Two months ago, I wrote about my commitment to stay in my poustinia in the forest through Pentecost, on May 31, leaving a few times each week for groceries and wifi. As you may recall, in the Russian monastic tradition, a poustinia (which means “desert”) connotes a secluded place where a poustinik seeks God in silence, prayer, and solitude. I kept that commitment, and I’m still here. I don’t know how long I will stay. It could be quite a while.

God began beckoning about a year ago, when I was on a 5-day silent retreat with two friends, at a remote lake in the Adirondacks of New York. I heard a lot amidst the silence, including this: “Come closer to me. Spend more time with me. I need you close. The poustinia is home base for your real work, now.” That was May 2019. This poustinia didn’t exist yet; indeed, I had learned from my friend, Carla, only six months earlier about the practice of poustinia. But I’d been hooked. I cleared the site last summer and we broke ground in September. By Christmas, there was a lovely, little building. By February I was here a lot. In April, I came to stay.

I hadn’t expected everything to change so quickly. It’s as though God went fishing for a human being. Standing on a wooden dock, looking out on the still morning waters of a New Hampshire lake, God tosses a line with baited hook. No sport here, God fishes with worms. Plop. Bam! The fish takes the bait. A minute later, God is holding the fish, gently but firmly. In an instant, life has changed.

Why am I doing this? The direct and honest answer, of course, is that I don’t know. Because God beckoned, then hooked me. Drawing from Christian history, though, I can make some inferences. There were the Desert Fathers and Mothers who withdrew into the wilderness of Egypt and Arabia in the fourth century A.D., seeking the wisdom of Christ in a time when Christianity was joining the Empire. Thomas Merton writes, “With the Desert Fathers, you have the characteristics of a clean break with a conventional, accepted social context in order to swim for one’s life into an apparently irrational void.” That sounds familiar.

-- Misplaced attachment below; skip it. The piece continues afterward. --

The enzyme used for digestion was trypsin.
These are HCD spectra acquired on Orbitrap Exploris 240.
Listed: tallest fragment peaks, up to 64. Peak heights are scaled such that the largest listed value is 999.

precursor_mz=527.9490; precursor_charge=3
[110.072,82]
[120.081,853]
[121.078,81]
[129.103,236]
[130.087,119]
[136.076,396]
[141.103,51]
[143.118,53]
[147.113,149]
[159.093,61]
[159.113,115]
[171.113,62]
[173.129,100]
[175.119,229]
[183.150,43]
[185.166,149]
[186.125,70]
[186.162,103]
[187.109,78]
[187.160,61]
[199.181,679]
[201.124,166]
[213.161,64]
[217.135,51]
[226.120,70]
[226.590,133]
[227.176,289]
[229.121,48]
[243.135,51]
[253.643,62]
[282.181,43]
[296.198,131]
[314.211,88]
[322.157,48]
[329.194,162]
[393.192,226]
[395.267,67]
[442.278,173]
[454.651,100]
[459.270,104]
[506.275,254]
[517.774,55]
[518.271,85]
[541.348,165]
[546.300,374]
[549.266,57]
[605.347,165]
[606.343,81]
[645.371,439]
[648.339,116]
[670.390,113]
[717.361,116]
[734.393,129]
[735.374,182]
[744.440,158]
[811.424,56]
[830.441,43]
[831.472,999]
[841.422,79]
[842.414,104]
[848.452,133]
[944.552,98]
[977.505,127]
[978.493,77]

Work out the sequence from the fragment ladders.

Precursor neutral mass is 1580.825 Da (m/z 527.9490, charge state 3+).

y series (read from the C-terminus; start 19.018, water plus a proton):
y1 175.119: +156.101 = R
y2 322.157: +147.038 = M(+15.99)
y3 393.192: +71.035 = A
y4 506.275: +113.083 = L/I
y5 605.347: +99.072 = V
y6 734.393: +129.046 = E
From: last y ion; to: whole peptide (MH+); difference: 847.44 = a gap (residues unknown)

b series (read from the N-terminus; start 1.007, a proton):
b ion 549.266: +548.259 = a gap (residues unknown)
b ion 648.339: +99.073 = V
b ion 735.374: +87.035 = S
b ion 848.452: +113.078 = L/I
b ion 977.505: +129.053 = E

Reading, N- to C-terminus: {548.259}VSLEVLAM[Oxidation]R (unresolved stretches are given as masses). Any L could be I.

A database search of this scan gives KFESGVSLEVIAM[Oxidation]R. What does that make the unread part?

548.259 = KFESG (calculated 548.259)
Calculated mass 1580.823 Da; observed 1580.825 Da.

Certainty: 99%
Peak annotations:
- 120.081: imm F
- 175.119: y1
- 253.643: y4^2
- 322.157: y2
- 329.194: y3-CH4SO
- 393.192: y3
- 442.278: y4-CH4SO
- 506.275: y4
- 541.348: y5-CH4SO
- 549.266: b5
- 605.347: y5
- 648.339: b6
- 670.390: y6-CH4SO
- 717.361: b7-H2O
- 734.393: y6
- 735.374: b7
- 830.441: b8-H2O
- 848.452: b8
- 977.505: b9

Benedict withdrew into the mountains of central Italy about 528 A.D., as the Empire was collapsing, and founded a way of communal monastic life that continues today. The monks of Ireland continued this tradition, eventually re-seeding learning into the waiting ground of Europe. My own guide, Francis of Assisi, heard the call to “rebuild my church” about 1206 A.D., and followed Jesus into a life of poverty, simplicity, and love for the whole Creation. Then there are the Russians who go into the forest.

Catherine Doherty writes, “Russians say that he who is called to the poustinia must go there or die, because God has called him to this mountain to speak to him in awesome silence, in that gentle loving silence! For God has something to say to those whom he calls to the poustinia, and what God says to them the poustiniki must repeat as a prophet does.” Though I am not worthy, I am here to listen.

As I will be telling you in future letters, I am not good at prayer, am constantly distracted by events in the world, and spend a lot of time connecting by telephone and email — especially in this time of Covid. I write. None of what I am doing makes rational sense. I cannot explain it using the categories that the world knows — leadership, productivity, deadlines, measurement, evidence-based, pivot, strategic, accomplishment, reward, merit. This is none of that. God is in charge. I am following, trying to listen, trying to be obedient. I don’t really understand, but I don’t need to. I trust. I am staying put.

from the poustinia, 


Stephen Blackmer

Stephen Blackmer is founding executive director of Kairos Earth and chaplain of Church of the Woods. Steve comes to this with 30 years of conservation experience, having founded and built conservation organizations including the Five Rivers Conservation Trust, Northern Forest Alliance and Northern Forest Center.

A midlife shift led him to Yale Divinity School and ordination as a priest in the Episcopal Church, carrying the question in his heart and mind: “How can being a priest deepen my work to conserve the Earth? What does the Christian tradition have to offer to this work? How can the Christian tradition be re-understood and re-imagined in a time of need? How can the conservation movement recover its understanding of the Earth as holy ground?